A digital object identifier (DOI) is a type of unique, persistent identifier (or PID) specifically for digital objects. It is often used for research outputs such as journal articles or research data, allowing them to be easily retrieved and cited.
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A typical DOI consists of a prefix identifying the organisation responsible for assigning it (such as a library) plus a unique alphanumeric string identifying the object itself.
To link to the object’s metadata page or catalogue record, these are combined with the International DOI Foundation’s URL.
At Oxford, a typical DOI might comprise:
- https://doi.org/ (the International DOI Foundation’s URL)
- 10.5287/bodleian: (the prefix for the Bodleian Library, which assigns Oxford DOIs)
- xp68kg235 (the digital object’s alpha-numeric suffix, unique when used in conjunction with the Bodleian prefix)
Combined, the DOI will look like this: 10.5287/bodleian:xp68kg235, but will resolve to https://doi.org/10.5287/bodleian:xp68kg235
- It makes your research output uniquely identifiable.
- As the author of that research, you will always be identified with it.
- It makes research easy to locate via search engines.
- It makes data or articles simple for people to cite.
Versioned DOIs allow you to add to or amend certain types of research without needing to assign a new DOI. In this case, the alphanumeric string is followed by the version number (1, 2, 3 and so on).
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The two most common DOI providers (registration agencies) in the UK are DataCite and CrossRef.
For journal articles and similar, it is usually the publisher of the research which assigns the DOI, and this is usually provided by CrossRef. DataCite is generally used for data.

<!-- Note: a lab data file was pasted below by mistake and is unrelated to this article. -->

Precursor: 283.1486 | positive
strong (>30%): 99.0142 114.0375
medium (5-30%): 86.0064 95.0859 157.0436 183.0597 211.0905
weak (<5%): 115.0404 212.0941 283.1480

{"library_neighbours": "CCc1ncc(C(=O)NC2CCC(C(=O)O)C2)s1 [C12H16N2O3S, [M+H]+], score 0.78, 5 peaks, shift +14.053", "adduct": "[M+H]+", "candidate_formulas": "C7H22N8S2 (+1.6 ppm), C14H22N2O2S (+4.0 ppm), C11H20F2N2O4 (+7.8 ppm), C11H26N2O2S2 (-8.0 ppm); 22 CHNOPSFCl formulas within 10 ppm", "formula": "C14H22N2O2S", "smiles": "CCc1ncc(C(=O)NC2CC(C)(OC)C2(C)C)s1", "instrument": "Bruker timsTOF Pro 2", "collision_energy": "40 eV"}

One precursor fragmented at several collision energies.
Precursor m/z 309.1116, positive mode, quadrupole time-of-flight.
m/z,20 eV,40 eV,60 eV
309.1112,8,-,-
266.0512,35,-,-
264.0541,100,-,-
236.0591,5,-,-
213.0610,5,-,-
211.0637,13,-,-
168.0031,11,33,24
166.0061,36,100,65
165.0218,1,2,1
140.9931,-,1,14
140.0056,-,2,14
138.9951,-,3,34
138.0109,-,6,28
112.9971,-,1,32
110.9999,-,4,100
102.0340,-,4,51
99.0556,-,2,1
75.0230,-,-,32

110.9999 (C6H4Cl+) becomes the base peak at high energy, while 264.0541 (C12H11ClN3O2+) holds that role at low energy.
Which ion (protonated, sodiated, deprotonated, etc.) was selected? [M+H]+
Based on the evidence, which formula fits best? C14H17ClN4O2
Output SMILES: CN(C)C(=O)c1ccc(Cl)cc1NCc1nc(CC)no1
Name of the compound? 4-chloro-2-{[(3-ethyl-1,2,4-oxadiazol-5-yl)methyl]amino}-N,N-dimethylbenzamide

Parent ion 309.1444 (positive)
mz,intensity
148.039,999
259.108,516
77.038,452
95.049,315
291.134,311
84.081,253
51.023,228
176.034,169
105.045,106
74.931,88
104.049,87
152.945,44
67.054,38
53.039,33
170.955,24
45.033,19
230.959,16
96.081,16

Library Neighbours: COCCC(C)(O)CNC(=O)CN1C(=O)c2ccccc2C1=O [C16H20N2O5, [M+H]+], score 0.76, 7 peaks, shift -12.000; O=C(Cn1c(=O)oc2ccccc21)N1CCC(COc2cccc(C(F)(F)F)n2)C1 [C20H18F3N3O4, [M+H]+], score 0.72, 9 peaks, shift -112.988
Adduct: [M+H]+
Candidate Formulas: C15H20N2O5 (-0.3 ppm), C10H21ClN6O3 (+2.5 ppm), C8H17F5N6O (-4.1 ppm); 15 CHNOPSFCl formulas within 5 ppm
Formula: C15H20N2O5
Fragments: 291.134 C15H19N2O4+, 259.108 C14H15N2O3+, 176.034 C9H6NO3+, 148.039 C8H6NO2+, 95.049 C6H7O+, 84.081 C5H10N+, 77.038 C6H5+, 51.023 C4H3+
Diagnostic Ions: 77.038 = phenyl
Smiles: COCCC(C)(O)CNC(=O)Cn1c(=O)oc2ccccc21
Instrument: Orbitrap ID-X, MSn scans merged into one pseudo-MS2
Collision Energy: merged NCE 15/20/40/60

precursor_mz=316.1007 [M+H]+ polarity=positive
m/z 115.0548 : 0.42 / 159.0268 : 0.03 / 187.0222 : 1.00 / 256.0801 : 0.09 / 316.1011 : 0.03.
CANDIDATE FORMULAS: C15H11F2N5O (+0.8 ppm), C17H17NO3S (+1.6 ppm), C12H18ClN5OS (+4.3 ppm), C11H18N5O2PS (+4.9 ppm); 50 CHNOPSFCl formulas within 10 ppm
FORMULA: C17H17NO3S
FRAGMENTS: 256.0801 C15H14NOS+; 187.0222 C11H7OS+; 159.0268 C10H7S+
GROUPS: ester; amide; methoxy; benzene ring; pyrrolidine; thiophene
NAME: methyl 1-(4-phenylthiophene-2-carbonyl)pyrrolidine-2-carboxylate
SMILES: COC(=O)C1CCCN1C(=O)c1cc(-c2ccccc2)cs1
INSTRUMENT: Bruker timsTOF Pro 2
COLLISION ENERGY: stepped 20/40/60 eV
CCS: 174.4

You can find more information about getting a DOI on the DOI Foundation website.
When you submit research data to ORA, you will be offered an option to assign a DataCite DOI through the Bodleian’s licensing agreement with the British Library (the UK’s main DataCite ‘node’). We expect that theses will also be eligible for DataCite DOIs in the future.
Note: the Bodleian cannot yet assign versioned DOIs. This means that some metadata fields (creator/s, title, publisher, publication date and unique identifier) cannot be changed once a DOI has been assigned. It also means that you cannot add to or amend the data.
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Universally Unique Identifier (UUID)
If you deposit a published item into Oxford University Research Archive (ORA), it will have a DOI provided by the publisher. ‘Green’ open access deposits like accepted manuscripts and other grey literature (such as working papers) will not have this.
However, the URL for a record in ORA contains a UUID (Universally Unique Identifier) and, in many cases, this works as an acceptable alternative to a DOI. You can use this UUID to link to your research outputs and other people can use it to cite the work.
ORCID (Open Researcher and Contributor ID)
An ORCID is a PID for individual researchers, not outputs. ORCID iDs are unique researcher identifiers, designed to help you identify yourself when submitting publications or grant applications and to ensure your research outputs are correctly attributed to you.
Find out more about ORCID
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